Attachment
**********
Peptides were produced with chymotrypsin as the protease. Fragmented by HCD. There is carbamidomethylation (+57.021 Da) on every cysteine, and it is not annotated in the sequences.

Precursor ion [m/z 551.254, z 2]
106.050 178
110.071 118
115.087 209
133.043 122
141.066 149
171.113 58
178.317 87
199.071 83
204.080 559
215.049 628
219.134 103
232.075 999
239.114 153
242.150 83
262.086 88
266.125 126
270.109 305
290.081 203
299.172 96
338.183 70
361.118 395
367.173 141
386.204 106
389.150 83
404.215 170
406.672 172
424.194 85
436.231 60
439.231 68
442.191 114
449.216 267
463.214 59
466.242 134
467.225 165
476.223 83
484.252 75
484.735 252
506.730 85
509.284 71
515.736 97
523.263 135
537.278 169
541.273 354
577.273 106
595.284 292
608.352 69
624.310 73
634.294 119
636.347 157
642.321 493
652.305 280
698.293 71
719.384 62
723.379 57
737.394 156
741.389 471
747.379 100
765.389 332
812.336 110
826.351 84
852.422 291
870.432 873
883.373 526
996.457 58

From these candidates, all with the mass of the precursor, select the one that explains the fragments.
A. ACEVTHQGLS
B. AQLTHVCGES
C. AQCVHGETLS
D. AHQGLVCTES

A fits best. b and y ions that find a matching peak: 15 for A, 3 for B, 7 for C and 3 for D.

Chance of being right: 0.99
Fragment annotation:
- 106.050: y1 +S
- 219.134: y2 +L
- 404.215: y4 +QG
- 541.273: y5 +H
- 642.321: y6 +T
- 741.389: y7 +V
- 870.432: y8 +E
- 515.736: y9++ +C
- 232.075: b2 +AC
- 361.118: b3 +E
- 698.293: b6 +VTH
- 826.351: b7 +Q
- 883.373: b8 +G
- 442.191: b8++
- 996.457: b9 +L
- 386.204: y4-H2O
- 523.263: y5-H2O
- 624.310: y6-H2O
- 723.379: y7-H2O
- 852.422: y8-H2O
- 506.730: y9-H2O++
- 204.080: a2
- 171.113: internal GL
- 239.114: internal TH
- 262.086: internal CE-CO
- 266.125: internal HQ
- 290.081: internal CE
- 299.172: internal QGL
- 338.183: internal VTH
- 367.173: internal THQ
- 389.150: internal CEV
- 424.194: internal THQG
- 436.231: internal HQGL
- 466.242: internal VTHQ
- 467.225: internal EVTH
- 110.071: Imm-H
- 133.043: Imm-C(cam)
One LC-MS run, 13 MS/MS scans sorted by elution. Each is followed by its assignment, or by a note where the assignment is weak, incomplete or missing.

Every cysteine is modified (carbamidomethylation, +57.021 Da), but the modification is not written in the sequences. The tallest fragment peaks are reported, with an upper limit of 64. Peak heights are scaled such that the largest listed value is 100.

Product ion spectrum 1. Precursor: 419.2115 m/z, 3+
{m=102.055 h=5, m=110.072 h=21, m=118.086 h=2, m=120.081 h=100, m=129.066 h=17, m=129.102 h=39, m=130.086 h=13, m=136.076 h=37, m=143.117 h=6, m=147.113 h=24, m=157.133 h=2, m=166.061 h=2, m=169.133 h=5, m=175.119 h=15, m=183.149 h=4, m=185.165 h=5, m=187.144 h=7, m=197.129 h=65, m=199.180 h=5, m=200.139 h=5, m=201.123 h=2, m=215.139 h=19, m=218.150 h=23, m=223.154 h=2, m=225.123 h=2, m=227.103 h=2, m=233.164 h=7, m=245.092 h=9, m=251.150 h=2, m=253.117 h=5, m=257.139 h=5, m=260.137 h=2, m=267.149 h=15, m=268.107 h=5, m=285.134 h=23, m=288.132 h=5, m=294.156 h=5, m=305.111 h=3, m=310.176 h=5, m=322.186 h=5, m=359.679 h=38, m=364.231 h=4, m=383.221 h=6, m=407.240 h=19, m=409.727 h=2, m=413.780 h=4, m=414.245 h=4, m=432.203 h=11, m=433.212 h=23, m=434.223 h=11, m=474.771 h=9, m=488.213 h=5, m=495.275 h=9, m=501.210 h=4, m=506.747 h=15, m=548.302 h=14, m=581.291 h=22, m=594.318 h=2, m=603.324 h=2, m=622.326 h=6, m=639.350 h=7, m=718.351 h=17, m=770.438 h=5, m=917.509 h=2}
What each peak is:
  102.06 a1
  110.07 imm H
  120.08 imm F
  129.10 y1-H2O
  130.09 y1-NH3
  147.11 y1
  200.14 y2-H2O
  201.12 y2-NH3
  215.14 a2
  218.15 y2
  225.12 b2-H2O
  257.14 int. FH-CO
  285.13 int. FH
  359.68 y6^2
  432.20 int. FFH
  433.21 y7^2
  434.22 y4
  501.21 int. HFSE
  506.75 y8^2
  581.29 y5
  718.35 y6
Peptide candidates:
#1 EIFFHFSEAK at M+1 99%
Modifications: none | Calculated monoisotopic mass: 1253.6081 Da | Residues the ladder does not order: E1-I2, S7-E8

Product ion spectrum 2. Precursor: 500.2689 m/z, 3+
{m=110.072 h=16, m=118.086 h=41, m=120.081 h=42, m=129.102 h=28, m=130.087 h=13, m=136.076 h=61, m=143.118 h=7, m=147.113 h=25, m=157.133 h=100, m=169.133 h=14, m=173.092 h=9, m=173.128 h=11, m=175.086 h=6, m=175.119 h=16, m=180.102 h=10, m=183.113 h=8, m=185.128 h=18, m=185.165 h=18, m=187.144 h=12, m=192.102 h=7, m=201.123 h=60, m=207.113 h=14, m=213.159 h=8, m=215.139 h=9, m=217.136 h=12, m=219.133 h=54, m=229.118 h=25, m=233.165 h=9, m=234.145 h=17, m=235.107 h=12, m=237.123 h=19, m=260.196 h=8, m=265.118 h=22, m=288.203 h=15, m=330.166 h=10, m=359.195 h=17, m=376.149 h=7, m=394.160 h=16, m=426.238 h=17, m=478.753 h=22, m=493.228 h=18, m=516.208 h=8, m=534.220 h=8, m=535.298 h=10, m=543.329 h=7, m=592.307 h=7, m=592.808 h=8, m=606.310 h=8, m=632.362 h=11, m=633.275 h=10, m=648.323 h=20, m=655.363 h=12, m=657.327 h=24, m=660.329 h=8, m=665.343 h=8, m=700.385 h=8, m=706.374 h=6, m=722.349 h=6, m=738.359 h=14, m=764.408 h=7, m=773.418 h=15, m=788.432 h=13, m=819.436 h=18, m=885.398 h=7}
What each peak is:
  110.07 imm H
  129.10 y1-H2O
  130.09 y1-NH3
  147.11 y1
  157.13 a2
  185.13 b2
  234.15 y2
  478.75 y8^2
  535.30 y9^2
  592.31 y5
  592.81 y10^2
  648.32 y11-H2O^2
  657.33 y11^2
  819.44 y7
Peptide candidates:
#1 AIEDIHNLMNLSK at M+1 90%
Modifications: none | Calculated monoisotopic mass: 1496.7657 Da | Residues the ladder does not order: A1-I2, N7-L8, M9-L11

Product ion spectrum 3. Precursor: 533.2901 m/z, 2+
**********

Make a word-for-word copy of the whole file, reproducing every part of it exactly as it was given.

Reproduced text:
Peptides were produced with chymotrypsin as the protease. Fragmented by HCD. There is carbamidomethylation (+57.021 Da) on every cysteine, and it is not annotated in the sequences.

Precursor ion [m/z 551.254, z 2]
106.050 178
110.071 118
115.087 209
133.043 122
141.066 149
171.113 58
178.317 87
199.071 83
204.080 559
215.049 628
219.134 103
232.075 999
239.114 153
242.150 83
262.086 88
266.125 126
270.109 305
290.081 203
299.172 96
338.183 70
361.118 395
367.173 141
386.204 106
389.150 83
404.215 170
406.672 172
424.194 85
436.231 60
439.231 68
442.191 114
449.216 267
463.214 59
466.242 134
467.225 165
476.223 83
484.252 75
484.735 252
506.730 85
509.284 71
515.736 97
523.263 135
537.278 169
541.273 354
577.273 106
595.284 292
608.352 69
624.310 73
634.294 119
636.347 157
642.321 493
652.305 280
698.293 71
719.384 62
723.379 57
737.394 156
741.389 471
747.379 100
765.389 332
812.336 110
826.351 84
852.422 291
870.432 873
883.373 526
996.457 58

From these candidates, all with the mass of the precursor, select the one that explains the fragments.
A. ACEVTHQGLS
B. AQLTHVCGES
C. AQCVHGETLS
D. AHQGLVCTES

A fits best. b and y ions that find a matching peak: 15 for A, 3 for B, 7 for C and 3 for D.

Chance of being right: 0.99
Fragment annotation:
- 106.050: y1 +S
- 219.134: y2 +L
- 404.215: y4 +QG
- 541.273: y5 +H
- 642.321: y6 +T
- 741.389: y7 +V
- 870.432: y8 +E
- 515.736: y9++ +C
- 232.075: b2 +AC
- 361.118: b3 +E
- 698.293: b6 +VTH
- 826.351: b7 +Q
- 883.373: b8 +G
- 442.191: b8++
- 996.457: b9 +L
- 386.204: y4-H2O
- 523.263: y5-H2O
- 624.310: y6-H2O
- 723.379: y7-H2O
- 852.422: y8-H2O
- 506.730: y9-H2O++
- 204.080: a2
- 171.113: internal GL
- 239.114: internal TH
- 262.086: internal CE-CO
- 266.125: internal HQ
- 290.081: internal CE
- 299.172: internal QGL
- 338.183: internal VTH
- 367.173: internal THQ
- 389.150: internal CEV
- 424.194: internal THQG
- 436.231: internal HQGL
- 466.242: internal VTHQ
- 467.225: internal EVTH
- 110.071: Imm-H
- 133.043: Imm-C(cam)
One LC-MS run, 13 MS/MS scans sorted by elution. Each is followed by its assignment, or by a note where the assignment is weak, incomplete or missing.

Every cysteine is modified (carbamidomethylation, +57.021 Da), but the modification is not written in the sequences. The tallest fragment peaks are reported, with an upper limit of 64. Peak heights are scaled such that the largest listed value is 100.

Product ion spectrum 1. Precursor: 419.2115 m/z, 3+
{m=102.055 h=5, m=110.072 h=21, m=118.086 h=2, m=120.081 h=100, m=129.066 h=17, m=129.102 h=39, m=130.086 h=13, m=136.076 h=37, m=143.117 h=6, m=147.113 h=24, m=157.133 h=2, m=166.061 h=2, m=169.133 h=5, m=175.119 h=15, m=183.149 h=4, m=185.165 h=5, m=187.144 h=7, m=197.129 h=65, m=199.180 h=5, m=200.139 h=5, m=201.123 h=2, m=215.139 h=19, m=218.150 h=23, m=223.154 h=2, m=225.123 h=2, m=227.103 h=2, m=233.164 h=7, m=245.092 h=9, m=251.150 h=2, m=253.117 h=5, m=257.139 h=5, m=260.137 h=2, m=267.149 h=15, m=268.107 h=5, m=285.134 h=23, m=288.132 h=5, m=294.156 h=5, m=305.111 h=3, m=310.176 h=5, m=322.186 h=5, m=359.679 h=38, m=364.231 h=4, m=383.221 h=6, m=407.240 h=19, m=409.727 h=2, m=413.780 h=4, m=414.245 h=4, m=432.203 h=11, m=433.212 h=23, m=434.223 h=11, m=474.771 h=9, m=488.213 h=5, m=495.275 h=9, m=501.210 h=4, m=506.747 h=15, m=548.302 h=14, m=581.291 h=22, m=594.318 h=2, m=603.324 h=2, m=622.326 h=6, m=639.350 h=7, m=718.351 h=17, m=770.438 h=5, m=917.509 h=2}
What each peak is:
  102.06 a1
  110.07 imm H
  120.08 imm F
  129.10 y1-H2O
  130.09 y1-NH3
  147.11 y1
  200.14 y2-H2O
  201.12 y2-NH3
  215.14 a2
  218.15 y2
  225.12 b2-H2O
  257.14 int. FH-CO
  285.13 int. FH
  359.68 y6^2
  432.20 int. FFH
  433.21 y7^2
  434.22 y4
  501.21 int. HFSE
  506.75 y8^2
  581.29 y5
  718.35 y6
Peptide candidates:
#1 EIFFHFSEAK at M+1 99%
Modifications: none | Calculated monoisotopic mass: 1253.6081 Da | Residues the ladder does not order: E1-I2, S7-E8

Product ion spectrum 2. Precursor: 500.2689 m/z, 3+
{m=110.072 h=16, m=118.086 h=41, m=120.081 h=42, m=129.102 h=28, m=130.087 h=13, m=136.076 h=61, m=143.118 h=7, m=147.113 h=25, m=157.133 h=100, m=169.133 h=14, m=173.092 h=9, m=173.128 h=11, m=175.086 h=6, m=175.119 h=16, m=180.102 h=10, m=183.113 h=8, m=185.128 h=18, m=185.165 h=18, m=187.144 h=12, m=192.102 h=7, m=201.123 h=60, m=207.113 h=14, m=213.159 h=8, m=215.139 h=9, m=217.136 h=12, m=219.133 h=54, m=229.118 h=25, m=233.165 h=9, m=234.145 h=17, m=235.107 h=12, m=237.123 h=19, m=260.196 h=8, m=265.118 h=22, m=288.203 h=15, m=330.166 h=10, m=359.195 h=17, m=376.149 h=7, m=394.160 h=16, m=426.238 h=17, m=478.753 h=22, m=493.228 h=18, m=516.208 h=8, m=534.220 h=8, m=535.298 h=10, m=543.329 h=7, m=592.307 h=7, m=592.808 h=8, m=606.310 h=8, m=632.362 h=11, m=633.275 h=10, m=648.323 h=20, m=655.363 h=12, m=657.327 h=24, m=660.329 h=8, m=665.343 h=8, m=700.385 h=8, m=706.374 h=6, m=722.349 h=6, m=738.359 h=14, m=764.408 h=7, m=773.418 h=15, m=788.432 h=13, m=819.436 h=18, m=885.398 h=7}
What each peak is:
  110.07 imm H
  129.10 y1-H2O
  130.09 y1-NH3
  147.11 y1
  157.13 a2
  185.13 b2
  234.15 y2
  478.75 y8^2
  535.30 y9^2
  592.31 y5
  592.81 y10^2
  648.32 y11-H2O^2
  657.33 y11^2
  819.44 y7
Peptide candidates:
#1 AIEDIHNLMNLSK at M+1 90%
Modifications: none | Calculated monoisotopic mass: 1496.7657 Da | Residues the ladder does not order: A1-I2, N7-L8, M9-L11

Product ion spectrum 3. Precursor: 533.2901 m/z, 2+